You should pay your kids a really high interest rate on their savings. Here's why and how.

One of the main reasons I started The Parent Bank was so that I could easily teach my kids that saving also means earning. No less than Albert Einstein himself, in fact, once wisely said that "Compound interest is the eighth wonder of the world."

There are many problems with a Piggy Bank, chief among them is that a Piggy Bank filled with cash and coins doesn't earn anything for our kids. Think about how annoyed we have all been for the past few years with our banks that have paid us .1% interest on our savings. Now imagine that was (and will continue to be!) 0%. That's what kids who save cash in a Piggy Bank are stuck with.

When your savings doesn't earn, there is no reason not to spend it all right now. In fact, from a strictly Economics 101 perspective, you should spend all of your savings as soon as possible it, because you are losing purchasing power every day as inflation causes prices to rise while your savings remains the same.

So what does this mean for your family? Here's what we recommend:

1. Phase 1: Saving money magically creates more money!
When your kids first start saving, we want them to have an "ah-ha!" moment when they feel the power of the "magic money" you can earn by saving. The problem is that if you pay a "standard" rate of say, 5% annual interest, and your kids have $50 saved....then they will make about $.20 cents in a month. That's not very exciting.

So we think that, at least to start (maybe for the first $100 of savings), you should offer an "introductory" rate of 50%. This will pay them ~$2 per month on $50 - i.e. enough that they could actually buy something with that savings and get your kids excited and intrigued about not just saving money, but earning money on that savings.

2. Phase 2: Feeling out the balance between Spending and Saving
Of course you can't pay 100% forever...or you will owe your kids a lot of money very soon (compounding!). So once you reach the $100 (or whatever you decide) threshold, we will need to dial it back to something more in line with reality. The stock market has historically returned ~10% (and yes, these returns are of course highly variable, but for now we can brush that aside - your kids are very young so they don't need to worry yet about standard deviations and alpha / beta etc - that can come later!). You love your kids, so let's give them maybe another couple percent and go with something in the 12%-20% range? Then you're paying approximately $1/month in Interest for every $100 that they have saved. When you roll this out, you should have a chat your kids, and explain the basics of how investing works, and that historically, money that you invest grows more than the prices of things that you want to buy. Which means that the more that you save today, the more FutureYou will be able to buy tomorrow. But on the other hand not fair to PresentYou to just save and not buy a few things that you want or need today. Saving and spending is a balance that you will want to feel out.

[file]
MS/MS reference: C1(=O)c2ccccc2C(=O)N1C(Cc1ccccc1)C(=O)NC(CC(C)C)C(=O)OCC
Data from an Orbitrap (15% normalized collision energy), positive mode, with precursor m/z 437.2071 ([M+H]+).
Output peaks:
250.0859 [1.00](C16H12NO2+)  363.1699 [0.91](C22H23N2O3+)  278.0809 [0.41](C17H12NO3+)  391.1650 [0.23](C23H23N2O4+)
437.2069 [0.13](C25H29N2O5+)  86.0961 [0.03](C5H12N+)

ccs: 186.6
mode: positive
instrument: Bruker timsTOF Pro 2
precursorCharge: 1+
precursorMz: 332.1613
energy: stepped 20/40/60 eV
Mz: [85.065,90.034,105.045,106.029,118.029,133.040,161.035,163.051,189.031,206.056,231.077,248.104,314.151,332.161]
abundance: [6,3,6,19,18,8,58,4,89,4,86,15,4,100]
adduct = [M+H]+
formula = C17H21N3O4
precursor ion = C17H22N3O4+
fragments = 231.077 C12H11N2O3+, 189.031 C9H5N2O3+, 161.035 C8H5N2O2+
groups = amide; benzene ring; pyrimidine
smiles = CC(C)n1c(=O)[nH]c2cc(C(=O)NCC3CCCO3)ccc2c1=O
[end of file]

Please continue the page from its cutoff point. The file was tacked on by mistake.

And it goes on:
These are all just guidelines - one of the main advantages of using The Parent Bank instead of a "real bank" is that you can set whatever interest rate you'd like. So feel free to experiment a bit, and let us know what works and what doesn't!

3. Phase 3: Compounding FTW!
When your kids seem to appreciate the tension between saving and spending, the next phase is to return to the the Albert Einstein quote and help them appreciate that compounding growth is indeed magical. So in this phase of learning, we focus on "zooming out" to look at how savings can grow over time through the wonders of compounding growth of your savings. And that they will earn them way more money than they will make with allowance. So at this point, our focus is less about the interest rate (which can stay whatever you set in Phase 2) and more about looking at the growth of interest, compounded over many years.

Now the mathematical reality of exponential growth that is not very intuitive for humans to comprehend and it takes practice to really appreciate. There's a great parable about the inventor of chess. A king who loved chess asked the inventor what reward he could grant him for inventing such a popular game. The inventor thought for a bit, and then he requested that the king give him one grain of rice today. And then, for the next 63 days (64 is the number of squares on a chess board) that he receive double the amount of rice from the day before. The king readily agreed, reacting simply to his instinct about how few grains of rice that is for the first several squares...only to realize over the next few weeks that the inventor was asking for more rice than exists in the world - specifically 264−1 or 18,446,744,073,709,551,615 grains which is a number so large that I'm not even sure how to write it ("quintillion"?).

You can put this in the form of a good dinner table riddle and ask your kids: a) would you rather have $1,000 today or b) a magic chess board that will pay you over 64 weeks, starting with 1 penny today, 2 pennies tomorrow, 4 pennies the next day, such that by week 64 (just over a year, you will have...more money than has ever existed in the entire world and it's not even close!  

We are working on a few Parent Bank features to help kids learn to appreciate the wonders of compounding growth so stay tuned! You can also set up a simple excel template. How much money will you have saved when you are 18? When you 30? How does that change based on how much you spend today? 

Phew that was a lot! As always, we'd love to hear your thoughts and feedback on any of this, so feel free to reach out via email or social media with the links below in the footer!